Antibiotic resistance in the absence of antimicrobial use: Mechanisms and implications

Lucia Pallecchi, Alessandro Bartoloni, Franco Paradisi, Gian Maria Rossolini

Research output: Contribution to journalArticlepeer-review


The selective pressure generated by the use of antibiotics in clinical, veterinary, husbandry and agricultural practices is considered the major factor responsible for the emergence and spread of antibiotic-resistant bacteria since the beginning of the antibiotic era. However, recent studies have consistently demonstrated that acquired resistance traits can also be found in bacteria isolated from humans and wild animals not subjected to significant antibiotic exposure and living in remote areas of the planet. The scope of this article is to review and discuss the current knowledge on this intriguing phenomenon, which underscores the complexity of the mechanisms involved in the emergence and spread of antibiotic resistance and bears some relevant implications to the design and success of resistance-control strategies.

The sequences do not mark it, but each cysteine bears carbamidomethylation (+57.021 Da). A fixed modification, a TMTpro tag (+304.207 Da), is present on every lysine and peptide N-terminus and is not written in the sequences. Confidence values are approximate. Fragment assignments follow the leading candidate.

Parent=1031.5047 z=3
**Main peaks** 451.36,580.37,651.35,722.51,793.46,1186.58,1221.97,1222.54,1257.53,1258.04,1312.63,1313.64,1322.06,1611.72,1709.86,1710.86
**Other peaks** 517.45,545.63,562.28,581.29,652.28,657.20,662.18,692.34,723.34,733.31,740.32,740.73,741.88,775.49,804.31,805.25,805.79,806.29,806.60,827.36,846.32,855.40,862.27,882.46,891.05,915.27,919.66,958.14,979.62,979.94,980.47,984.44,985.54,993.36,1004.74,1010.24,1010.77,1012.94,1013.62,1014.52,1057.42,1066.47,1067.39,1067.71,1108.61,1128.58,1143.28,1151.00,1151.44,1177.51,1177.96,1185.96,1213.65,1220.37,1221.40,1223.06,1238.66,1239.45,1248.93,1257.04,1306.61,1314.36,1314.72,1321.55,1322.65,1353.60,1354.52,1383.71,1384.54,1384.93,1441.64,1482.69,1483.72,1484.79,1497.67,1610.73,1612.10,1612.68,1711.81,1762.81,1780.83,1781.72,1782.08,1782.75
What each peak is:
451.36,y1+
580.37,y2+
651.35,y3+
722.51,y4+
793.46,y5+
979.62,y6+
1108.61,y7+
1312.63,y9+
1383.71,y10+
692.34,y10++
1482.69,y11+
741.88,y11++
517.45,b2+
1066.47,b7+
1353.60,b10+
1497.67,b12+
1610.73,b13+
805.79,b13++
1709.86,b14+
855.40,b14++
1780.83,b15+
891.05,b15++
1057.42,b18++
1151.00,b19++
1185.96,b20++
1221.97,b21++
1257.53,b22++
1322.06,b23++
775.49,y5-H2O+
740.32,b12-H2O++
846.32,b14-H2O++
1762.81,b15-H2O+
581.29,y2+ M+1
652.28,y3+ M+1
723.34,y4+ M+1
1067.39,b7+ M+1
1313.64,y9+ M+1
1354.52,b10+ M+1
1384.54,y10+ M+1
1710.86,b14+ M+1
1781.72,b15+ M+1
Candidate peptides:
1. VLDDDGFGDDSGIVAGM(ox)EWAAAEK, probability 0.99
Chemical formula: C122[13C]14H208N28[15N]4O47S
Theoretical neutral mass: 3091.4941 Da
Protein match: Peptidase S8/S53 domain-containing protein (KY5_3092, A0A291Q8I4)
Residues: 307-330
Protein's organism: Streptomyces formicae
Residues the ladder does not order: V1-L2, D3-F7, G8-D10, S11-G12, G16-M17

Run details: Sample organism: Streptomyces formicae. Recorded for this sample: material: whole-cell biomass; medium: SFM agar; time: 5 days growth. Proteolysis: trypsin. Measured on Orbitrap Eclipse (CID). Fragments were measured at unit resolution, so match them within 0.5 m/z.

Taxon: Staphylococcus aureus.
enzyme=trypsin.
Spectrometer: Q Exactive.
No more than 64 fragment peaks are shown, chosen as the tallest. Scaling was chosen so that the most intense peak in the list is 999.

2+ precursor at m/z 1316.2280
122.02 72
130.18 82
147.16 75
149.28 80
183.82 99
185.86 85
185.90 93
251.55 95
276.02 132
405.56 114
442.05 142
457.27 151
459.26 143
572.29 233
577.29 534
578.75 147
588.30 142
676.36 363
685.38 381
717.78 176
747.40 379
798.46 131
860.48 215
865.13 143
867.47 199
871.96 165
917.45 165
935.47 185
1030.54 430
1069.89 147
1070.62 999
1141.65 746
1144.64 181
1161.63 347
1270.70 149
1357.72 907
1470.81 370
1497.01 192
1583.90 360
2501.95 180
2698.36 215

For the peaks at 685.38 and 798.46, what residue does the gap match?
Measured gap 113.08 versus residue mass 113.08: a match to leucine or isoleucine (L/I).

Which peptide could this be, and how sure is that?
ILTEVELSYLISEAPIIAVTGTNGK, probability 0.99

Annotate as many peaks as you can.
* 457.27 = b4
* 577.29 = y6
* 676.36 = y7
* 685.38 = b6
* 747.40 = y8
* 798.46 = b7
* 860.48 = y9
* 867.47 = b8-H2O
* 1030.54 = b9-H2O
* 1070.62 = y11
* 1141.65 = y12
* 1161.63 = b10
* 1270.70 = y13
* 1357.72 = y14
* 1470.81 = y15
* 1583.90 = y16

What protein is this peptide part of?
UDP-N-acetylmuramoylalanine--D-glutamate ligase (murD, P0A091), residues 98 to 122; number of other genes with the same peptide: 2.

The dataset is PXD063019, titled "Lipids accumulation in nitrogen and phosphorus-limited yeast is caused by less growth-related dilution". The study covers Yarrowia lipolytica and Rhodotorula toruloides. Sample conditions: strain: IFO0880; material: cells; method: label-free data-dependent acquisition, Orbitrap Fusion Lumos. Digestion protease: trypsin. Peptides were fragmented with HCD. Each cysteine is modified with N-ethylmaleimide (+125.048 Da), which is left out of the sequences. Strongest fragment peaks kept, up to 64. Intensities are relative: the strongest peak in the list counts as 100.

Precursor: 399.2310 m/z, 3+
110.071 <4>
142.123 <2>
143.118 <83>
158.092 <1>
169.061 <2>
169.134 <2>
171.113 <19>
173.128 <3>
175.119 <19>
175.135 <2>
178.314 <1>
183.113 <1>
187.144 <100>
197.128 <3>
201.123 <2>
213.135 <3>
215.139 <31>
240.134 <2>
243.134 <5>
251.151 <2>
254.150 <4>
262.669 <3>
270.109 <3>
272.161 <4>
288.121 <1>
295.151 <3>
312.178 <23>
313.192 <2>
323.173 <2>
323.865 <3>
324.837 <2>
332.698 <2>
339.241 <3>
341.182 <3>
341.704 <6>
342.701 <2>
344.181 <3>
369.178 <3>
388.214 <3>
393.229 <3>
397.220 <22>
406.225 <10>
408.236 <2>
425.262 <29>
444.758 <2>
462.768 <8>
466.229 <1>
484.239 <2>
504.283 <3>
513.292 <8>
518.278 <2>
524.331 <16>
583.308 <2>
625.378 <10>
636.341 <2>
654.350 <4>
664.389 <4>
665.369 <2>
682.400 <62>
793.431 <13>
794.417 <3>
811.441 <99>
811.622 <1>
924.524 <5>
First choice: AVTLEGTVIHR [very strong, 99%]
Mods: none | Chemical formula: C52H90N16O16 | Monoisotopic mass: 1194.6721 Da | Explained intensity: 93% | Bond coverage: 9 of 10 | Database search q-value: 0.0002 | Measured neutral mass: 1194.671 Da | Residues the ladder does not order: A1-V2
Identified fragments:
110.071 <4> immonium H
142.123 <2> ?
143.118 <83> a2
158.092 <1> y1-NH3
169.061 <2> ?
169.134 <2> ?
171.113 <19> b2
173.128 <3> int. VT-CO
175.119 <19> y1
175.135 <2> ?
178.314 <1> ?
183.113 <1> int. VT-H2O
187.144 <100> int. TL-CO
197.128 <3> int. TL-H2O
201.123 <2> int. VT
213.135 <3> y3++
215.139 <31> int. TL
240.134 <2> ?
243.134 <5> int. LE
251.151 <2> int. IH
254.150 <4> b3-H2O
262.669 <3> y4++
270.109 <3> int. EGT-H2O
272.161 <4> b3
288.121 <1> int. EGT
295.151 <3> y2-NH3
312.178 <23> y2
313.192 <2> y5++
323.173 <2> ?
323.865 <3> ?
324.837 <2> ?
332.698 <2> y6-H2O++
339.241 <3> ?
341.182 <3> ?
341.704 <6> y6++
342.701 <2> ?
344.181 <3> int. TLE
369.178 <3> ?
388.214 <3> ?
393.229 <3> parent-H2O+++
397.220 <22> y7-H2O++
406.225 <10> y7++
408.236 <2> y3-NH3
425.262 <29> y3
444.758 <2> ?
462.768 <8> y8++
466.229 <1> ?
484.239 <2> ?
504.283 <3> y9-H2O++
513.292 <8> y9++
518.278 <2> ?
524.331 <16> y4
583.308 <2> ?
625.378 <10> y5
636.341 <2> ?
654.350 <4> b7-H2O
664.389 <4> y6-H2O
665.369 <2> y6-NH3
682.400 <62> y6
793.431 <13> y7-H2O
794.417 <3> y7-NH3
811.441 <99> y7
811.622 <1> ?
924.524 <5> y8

Original languageEnglish
Pages (from-to)725-732
Number of pages8
JournalExpert Review of Anti-Infective Therapy
Issue number5
Publication statusPublished - Oct 2008


  • Antibiotic resistance
  • Antibiotic use
  • Commensal bacteria
  • Remote human population
  • Wild animal

ASJC Scopus subject areas

  • Microbiology
  • Virology
  • Infectious Diseases
  • Microbiology (medical)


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